California's 2006 almond crop a bin buster
Elizabeth LarsonCapital Press Staff Writer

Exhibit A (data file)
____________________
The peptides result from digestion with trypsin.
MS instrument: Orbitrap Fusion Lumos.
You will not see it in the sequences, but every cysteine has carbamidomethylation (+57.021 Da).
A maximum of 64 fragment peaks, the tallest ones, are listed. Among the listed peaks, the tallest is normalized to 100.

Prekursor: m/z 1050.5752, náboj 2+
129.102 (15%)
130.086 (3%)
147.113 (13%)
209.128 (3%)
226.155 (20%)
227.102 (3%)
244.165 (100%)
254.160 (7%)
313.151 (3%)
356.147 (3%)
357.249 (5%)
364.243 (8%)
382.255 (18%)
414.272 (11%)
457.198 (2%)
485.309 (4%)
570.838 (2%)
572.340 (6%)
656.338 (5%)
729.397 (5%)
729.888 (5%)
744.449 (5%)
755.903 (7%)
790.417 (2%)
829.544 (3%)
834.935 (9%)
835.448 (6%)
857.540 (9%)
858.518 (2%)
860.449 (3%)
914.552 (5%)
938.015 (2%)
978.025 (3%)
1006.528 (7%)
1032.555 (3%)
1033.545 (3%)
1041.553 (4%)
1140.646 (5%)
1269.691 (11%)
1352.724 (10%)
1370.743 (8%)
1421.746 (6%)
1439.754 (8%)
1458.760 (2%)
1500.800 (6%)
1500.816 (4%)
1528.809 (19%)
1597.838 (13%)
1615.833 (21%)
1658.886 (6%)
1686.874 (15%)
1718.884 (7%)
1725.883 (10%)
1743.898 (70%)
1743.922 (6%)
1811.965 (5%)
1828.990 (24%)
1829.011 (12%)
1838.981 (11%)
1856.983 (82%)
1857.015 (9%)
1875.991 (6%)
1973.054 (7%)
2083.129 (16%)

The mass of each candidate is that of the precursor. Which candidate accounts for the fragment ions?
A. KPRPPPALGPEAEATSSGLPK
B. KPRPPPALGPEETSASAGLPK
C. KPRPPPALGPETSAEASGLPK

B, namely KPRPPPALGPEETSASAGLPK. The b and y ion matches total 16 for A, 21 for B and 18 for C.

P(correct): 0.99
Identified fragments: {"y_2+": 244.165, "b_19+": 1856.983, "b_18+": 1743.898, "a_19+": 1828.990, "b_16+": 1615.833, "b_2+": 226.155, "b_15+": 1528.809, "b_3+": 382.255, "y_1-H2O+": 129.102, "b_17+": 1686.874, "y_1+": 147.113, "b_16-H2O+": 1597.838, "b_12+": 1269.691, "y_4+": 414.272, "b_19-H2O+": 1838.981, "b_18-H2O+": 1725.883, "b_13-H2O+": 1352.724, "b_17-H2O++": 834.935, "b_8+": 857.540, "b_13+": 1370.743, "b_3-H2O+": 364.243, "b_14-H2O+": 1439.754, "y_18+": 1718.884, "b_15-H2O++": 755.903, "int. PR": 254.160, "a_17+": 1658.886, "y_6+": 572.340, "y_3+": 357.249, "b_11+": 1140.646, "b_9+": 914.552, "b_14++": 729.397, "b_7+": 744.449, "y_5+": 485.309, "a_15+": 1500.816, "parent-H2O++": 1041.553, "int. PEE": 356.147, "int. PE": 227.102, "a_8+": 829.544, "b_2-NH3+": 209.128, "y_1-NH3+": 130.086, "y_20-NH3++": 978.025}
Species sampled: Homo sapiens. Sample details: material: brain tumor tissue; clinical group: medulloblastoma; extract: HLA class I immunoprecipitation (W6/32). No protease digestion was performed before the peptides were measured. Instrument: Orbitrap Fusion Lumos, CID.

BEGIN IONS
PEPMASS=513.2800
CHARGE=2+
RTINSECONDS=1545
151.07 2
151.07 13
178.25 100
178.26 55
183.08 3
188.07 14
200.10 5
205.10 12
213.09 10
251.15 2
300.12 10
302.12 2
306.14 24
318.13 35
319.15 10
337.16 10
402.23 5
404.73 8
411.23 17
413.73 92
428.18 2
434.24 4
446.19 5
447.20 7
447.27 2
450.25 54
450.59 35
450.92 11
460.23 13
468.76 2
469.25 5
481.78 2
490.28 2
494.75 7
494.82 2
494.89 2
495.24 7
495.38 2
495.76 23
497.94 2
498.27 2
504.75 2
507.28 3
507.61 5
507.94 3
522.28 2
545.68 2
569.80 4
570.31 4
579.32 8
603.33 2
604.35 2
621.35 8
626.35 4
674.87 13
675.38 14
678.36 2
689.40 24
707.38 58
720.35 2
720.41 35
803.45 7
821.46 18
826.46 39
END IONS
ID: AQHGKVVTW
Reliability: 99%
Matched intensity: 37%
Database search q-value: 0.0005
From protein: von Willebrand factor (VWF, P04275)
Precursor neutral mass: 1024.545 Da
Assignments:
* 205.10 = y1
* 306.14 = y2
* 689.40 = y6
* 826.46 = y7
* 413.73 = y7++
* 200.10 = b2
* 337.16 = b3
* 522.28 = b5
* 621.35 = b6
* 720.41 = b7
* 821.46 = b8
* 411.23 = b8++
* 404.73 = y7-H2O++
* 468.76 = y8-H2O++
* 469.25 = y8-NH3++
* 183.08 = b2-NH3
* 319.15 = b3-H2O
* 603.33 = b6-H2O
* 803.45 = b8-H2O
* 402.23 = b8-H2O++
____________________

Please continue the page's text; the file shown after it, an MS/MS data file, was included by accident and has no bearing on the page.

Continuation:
Almond production in California has hit an all-time high, the Almond Board of California reported today.The board's 2007 Position report states that California almond production through Jan. 31 of the 2006-07 crop year jumped 22 percent over the previous year, resulting in a record high 1.092 billion pounds.California leads the nation and the world in almond production, said Marsha Venable, the board's communications coordinator. Eighty percent of the world's almond production is located in California, said Venable. California in turn exports 70 percent of its crop, she said.The growth in production didn't come from increased acreage, Venable said, most of which hasn't come into production yet."It really was just a good year for the sets on the trees," she said.That, together with good weather conditions, resulted in this record-breaking crop, said Venable.Along with the record production, the board is reporting increased demand in domestic and foreign markets.January crop year-to-date shipments increased 27 percent versus the same time period last year, the board reported, resulting in record-breaking numbers for domestic and export markets.Domestic shipments are up 23 percent overall, with record monthly shipments in each of the last five months, the board reported. In addition, export shipments were up 29 percent from last year.The Almond Board reported that the top five export markets this crop year are Germany, Spain, India, Japan and China, representing 50 percent of all California almond exports.Increasing knowledge about the health benefits of almonds is one factor in the growing demand, Venable said."People have become aware of the nutritional value of almonds," she said, adding that the "heart healthy" message about almonds has gotten out.The Almond Board also has been marketing the nuts globally, she said, which includes working to expand the role of almonds in peoples' diets beyond desserts, pastries and confections.The production count is expected to go on for the next five months, Venable said, but more than 98 percent has already been recorded.